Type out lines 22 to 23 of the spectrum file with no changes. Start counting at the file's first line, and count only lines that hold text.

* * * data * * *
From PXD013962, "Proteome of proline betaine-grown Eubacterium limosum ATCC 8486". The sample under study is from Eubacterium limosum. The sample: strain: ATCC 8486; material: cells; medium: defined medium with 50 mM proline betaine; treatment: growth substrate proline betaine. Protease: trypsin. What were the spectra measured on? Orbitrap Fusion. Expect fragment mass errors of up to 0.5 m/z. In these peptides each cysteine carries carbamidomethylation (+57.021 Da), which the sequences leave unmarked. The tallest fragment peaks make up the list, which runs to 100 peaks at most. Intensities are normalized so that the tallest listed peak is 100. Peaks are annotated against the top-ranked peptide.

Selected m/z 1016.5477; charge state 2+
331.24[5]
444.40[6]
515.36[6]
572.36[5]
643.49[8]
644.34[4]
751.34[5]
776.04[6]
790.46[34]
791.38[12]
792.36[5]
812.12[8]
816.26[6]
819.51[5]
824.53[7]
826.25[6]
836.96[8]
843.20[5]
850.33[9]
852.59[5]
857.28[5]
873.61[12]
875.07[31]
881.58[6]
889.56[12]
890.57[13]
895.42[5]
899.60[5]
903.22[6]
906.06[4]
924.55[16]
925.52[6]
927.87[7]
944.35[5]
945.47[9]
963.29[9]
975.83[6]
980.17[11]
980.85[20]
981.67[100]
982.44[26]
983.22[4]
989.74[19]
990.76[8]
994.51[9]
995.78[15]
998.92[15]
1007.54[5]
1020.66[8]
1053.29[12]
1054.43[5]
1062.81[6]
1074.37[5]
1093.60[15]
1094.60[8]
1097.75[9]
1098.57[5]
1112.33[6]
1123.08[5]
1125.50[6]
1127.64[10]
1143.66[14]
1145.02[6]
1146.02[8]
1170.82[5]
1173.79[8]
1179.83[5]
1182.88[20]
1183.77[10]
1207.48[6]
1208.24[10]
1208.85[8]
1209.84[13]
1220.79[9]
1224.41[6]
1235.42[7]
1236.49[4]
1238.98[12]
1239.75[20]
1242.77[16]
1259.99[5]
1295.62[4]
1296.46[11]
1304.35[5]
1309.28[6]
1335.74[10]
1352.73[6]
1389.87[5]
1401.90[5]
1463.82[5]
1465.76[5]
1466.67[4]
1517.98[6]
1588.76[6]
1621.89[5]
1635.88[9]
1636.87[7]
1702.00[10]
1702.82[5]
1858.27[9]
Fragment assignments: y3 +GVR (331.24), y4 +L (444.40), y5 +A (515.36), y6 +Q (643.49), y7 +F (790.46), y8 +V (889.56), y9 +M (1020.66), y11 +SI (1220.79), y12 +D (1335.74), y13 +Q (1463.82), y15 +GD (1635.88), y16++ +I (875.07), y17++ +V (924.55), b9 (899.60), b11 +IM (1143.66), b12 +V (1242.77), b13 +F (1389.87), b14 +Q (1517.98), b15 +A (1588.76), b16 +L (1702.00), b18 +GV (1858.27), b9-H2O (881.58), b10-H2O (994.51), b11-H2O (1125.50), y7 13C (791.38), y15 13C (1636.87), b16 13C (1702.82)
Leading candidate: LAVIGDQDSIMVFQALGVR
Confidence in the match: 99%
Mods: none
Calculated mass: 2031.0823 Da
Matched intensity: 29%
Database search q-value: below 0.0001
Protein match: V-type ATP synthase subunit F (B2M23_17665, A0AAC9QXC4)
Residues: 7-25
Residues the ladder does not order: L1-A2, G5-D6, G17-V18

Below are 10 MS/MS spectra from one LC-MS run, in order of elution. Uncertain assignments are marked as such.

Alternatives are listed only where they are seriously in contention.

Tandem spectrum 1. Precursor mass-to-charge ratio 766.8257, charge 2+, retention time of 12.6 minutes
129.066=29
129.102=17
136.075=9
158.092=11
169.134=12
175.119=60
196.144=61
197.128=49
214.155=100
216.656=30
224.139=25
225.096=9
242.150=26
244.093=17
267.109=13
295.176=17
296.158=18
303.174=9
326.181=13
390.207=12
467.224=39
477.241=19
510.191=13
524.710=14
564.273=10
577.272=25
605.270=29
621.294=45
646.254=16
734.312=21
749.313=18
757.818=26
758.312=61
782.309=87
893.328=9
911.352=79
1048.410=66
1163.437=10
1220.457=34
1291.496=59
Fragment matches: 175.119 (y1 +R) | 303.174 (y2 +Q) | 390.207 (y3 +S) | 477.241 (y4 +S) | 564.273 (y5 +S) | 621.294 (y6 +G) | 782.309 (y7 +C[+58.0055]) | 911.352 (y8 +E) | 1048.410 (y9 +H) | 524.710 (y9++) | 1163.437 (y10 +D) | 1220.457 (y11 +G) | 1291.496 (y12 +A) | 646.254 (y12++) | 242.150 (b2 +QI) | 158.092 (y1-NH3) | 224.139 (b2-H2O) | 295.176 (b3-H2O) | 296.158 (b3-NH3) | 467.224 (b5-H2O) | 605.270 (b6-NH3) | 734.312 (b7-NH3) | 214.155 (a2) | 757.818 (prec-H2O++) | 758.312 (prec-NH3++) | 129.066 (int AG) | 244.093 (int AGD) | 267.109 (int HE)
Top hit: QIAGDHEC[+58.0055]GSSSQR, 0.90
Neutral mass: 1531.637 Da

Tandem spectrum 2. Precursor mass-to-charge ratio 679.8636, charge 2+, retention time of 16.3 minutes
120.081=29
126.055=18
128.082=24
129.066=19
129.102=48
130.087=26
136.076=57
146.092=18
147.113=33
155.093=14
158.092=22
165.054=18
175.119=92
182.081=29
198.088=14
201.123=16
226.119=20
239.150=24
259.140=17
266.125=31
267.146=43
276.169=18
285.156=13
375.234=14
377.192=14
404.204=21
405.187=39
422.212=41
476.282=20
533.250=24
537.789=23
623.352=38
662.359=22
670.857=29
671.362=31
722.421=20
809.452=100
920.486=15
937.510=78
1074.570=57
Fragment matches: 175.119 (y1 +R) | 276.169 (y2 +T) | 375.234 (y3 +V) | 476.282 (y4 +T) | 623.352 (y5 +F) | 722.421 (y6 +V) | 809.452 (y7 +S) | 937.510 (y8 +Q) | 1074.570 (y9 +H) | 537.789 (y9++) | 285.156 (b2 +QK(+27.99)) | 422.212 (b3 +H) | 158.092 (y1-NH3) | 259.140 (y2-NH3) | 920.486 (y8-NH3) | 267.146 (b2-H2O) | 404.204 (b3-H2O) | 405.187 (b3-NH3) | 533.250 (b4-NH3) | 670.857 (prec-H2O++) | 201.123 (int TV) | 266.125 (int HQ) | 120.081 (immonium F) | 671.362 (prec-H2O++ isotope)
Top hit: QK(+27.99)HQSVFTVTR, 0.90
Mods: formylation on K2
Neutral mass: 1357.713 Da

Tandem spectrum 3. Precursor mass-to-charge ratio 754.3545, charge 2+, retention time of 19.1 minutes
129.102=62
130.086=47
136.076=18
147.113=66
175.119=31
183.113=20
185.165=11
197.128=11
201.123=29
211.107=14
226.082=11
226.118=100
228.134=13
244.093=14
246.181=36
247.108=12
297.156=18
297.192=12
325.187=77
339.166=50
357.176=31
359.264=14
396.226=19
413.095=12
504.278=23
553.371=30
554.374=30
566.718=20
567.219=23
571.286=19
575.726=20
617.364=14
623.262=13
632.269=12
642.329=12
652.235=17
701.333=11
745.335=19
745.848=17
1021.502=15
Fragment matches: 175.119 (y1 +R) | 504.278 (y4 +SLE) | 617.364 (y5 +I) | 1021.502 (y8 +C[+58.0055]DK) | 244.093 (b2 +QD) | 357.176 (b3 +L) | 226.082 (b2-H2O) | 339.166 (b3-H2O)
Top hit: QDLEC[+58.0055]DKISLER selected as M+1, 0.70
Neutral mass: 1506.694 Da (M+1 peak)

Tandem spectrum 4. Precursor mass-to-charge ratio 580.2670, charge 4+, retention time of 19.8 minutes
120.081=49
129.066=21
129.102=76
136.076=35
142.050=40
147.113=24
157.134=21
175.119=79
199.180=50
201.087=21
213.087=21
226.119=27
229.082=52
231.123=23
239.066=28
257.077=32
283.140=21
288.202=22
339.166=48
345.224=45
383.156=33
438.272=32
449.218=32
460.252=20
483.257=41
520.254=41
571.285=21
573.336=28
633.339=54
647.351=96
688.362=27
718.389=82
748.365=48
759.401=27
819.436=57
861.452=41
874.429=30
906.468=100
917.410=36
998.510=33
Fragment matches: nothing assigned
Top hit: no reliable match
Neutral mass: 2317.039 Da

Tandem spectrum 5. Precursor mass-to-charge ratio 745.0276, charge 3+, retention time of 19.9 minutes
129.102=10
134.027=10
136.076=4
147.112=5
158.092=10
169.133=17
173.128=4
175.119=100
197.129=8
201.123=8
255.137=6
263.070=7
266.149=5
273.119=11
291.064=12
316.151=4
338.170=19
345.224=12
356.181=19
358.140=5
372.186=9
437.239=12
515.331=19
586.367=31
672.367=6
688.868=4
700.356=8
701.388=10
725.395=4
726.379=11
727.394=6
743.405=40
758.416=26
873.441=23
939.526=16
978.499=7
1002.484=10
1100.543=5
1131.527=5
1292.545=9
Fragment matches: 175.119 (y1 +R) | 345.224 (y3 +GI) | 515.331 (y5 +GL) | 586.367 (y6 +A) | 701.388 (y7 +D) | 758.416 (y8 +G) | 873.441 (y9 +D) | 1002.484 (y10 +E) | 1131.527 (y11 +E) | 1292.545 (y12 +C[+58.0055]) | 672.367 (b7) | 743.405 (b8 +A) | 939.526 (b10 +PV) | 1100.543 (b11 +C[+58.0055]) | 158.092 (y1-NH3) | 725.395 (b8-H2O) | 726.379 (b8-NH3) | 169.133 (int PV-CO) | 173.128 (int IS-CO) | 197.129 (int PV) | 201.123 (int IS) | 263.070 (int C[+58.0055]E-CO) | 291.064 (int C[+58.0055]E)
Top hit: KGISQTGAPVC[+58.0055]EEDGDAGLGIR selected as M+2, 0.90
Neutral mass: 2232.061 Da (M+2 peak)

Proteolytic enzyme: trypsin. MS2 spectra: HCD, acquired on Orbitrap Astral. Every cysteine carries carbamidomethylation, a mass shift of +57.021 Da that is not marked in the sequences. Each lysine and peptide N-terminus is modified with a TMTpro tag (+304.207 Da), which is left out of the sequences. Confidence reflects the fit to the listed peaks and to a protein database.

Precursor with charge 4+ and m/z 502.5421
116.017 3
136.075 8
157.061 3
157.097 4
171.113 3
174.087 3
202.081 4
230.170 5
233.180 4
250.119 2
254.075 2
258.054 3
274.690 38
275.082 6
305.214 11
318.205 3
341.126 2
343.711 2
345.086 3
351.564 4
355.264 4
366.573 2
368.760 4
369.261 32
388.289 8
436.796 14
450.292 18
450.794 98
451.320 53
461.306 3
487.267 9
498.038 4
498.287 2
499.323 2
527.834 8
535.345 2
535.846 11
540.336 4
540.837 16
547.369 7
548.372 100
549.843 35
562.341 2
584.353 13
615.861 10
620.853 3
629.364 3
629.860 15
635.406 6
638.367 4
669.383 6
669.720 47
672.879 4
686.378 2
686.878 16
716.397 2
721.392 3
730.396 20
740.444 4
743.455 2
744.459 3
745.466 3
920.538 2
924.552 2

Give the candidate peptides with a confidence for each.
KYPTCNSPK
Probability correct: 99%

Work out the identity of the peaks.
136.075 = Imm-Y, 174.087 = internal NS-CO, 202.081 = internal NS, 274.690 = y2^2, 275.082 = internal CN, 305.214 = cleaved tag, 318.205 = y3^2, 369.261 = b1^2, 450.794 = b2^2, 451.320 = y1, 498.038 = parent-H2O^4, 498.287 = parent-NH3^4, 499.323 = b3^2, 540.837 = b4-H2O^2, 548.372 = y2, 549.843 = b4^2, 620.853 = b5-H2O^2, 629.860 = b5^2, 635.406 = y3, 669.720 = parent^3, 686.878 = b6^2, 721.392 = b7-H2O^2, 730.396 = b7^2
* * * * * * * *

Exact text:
852.59[5]
857.28[5]